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Nitrification of high -strength ammonium wastewater using fluidized -bed reactors

Akram Elia Farag Botrous, University of Nebraska - Lincoln


Nitrogen contamination of surface waters can lead to adverse ecological and human health effects including depletion of the dissolved oxygen, eutrophication, toxicity to aquatic life, and reduction in the suitability of water for reuse. ^ One of the severe problems facing most wastewater treatment plants is the handling of the high-strength ammonium-polluted wastewater, which is generally produced during anaerobic sludge digestion. The ammonium concentration of the sludge decant, estimated between 800 and 1000 mg N/L before mixing with dewatering wash-water, is about 50 times greater than that usually found in typical municipal wastewater. This high-strength ammonium wastewater, usually returned to the head of the treatment plant, creates a burden on the biological processes and can cause non-compliance with current regulations for ammonium effluent discharge. The use of biological nitrification to remove high ammonium concentrations has not been implemented. In this study, a novel type of fluidized-bed reactor was extensively investigated for nitrification of high-strength ammonium synthetic and actual sludge decants through operation of lab-scale and pilot-scale physical models. The relatively high oxygen demand required for the nitrification of such high ammonium concentration was supplied using an externally coupled tall aeration column. A mathematical model, which fitted the observations of the lab-scale setup quite well, was also developed to understand and optimize the process. ^ The results demonstrated that the fluidized-bed reactor system is capable of handling exceptionally high ammonia concentrations (up to 500 mg NH 4+-N/l) with high removal efficiency (more than 90%). The specific removal rates in this system (up to 2.5 kg NH4 +-N/m3·d) are one order of magnitude higher than that for conventional systems. Such a high-performance system can reduce the supplementary reactor volumes required for nitrification to less than 10% of that needed in conventional activated sludge systems. Complete nitrification can be achieved in the proposed system with a dissolved oxygen concentration as low as 1.0 mg/L. Most of the biomass was retained in the reactor as the volatile suspended solids in the effluent was relatively low (10–25 mg VSS/L). No sludge wasting was needed. Thus, the exclusion of the sedimentation step and solids recycling can lead to great savings. These results clearly point to the potential economic gains to be realized from implementation of this technology. ^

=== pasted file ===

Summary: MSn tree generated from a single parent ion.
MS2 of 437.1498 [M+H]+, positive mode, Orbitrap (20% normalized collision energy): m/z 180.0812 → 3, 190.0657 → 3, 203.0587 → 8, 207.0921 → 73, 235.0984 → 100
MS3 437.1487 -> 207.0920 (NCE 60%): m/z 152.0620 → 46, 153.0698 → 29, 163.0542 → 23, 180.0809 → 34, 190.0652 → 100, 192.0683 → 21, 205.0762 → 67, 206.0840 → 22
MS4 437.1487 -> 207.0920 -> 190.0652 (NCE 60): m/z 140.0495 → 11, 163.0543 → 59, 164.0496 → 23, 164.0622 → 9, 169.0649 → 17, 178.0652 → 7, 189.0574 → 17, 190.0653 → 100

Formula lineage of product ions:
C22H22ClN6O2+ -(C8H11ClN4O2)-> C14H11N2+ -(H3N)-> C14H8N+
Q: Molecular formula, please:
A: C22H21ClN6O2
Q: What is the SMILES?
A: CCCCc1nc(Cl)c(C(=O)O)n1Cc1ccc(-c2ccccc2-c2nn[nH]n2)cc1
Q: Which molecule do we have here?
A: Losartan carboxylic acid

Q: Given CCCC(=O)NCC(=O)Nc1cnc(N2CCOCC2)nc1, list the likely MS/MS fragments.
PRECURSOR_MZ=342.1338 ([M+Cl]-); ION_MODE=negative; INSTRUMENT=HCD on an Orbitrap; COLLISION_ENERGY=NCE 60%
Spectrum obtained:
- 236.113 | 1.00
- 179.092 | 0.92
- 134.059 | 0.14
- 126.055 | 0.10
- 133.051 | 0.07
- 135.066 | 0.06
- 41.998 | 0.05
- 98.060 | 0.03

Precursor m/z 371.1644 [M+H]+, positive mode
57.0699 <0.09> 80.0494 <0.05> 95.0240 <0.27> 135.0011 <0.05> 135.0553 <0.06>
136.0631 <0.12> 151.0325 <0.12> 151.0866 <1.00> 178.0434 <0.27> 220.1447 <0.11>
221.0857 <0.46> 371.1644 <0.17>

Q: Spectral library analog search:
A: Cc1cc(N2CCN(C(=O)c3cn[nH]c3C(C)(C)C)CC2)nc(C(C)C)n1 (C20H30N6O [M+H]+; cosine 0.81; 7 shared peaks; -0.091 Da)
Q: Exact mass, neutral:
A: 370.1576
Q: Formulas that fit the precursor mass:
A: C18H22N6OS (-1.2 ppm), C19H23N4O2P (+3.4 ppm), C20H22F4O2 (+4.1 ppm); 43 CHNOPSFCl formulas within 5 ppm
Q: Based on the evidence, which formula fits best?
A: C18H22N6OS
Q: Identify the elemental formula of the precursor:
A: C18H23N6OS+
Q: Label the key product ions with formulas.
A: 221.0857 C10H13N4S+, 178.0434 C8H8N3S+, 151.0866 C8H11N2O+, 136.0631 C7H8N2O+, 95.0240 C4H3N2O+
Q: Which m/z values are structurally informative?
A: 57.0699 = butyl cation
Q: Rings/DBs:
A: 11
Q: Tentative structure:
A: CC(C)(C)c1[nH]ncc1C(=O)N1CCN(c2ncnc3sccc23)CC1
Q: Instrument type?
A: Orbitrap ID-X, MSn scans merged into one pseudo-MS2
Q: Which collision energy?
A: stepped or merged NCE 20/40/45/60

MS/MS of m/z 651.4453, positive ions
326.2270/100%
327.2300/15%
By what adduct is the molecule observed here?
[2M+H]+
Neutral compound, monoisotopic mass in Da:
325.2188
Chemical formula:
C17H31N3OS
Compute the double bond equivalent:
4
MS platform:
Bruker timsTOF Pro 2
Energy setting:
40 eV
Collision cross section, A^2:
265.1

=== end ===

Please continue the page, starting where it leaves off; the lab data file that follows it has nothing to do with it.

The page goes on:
Subject Area

Engineering, Civil|Engineering, Sanitary and Municipal|Engineering, Environmental

Recommended Citation

Botrous, Akram Elia Farag, "Nitrification of high -strength ammonium wastewater using fluidized -bed reactors" (2003). ETD collection for University of Nebraska - Lincoln. AAI3102563.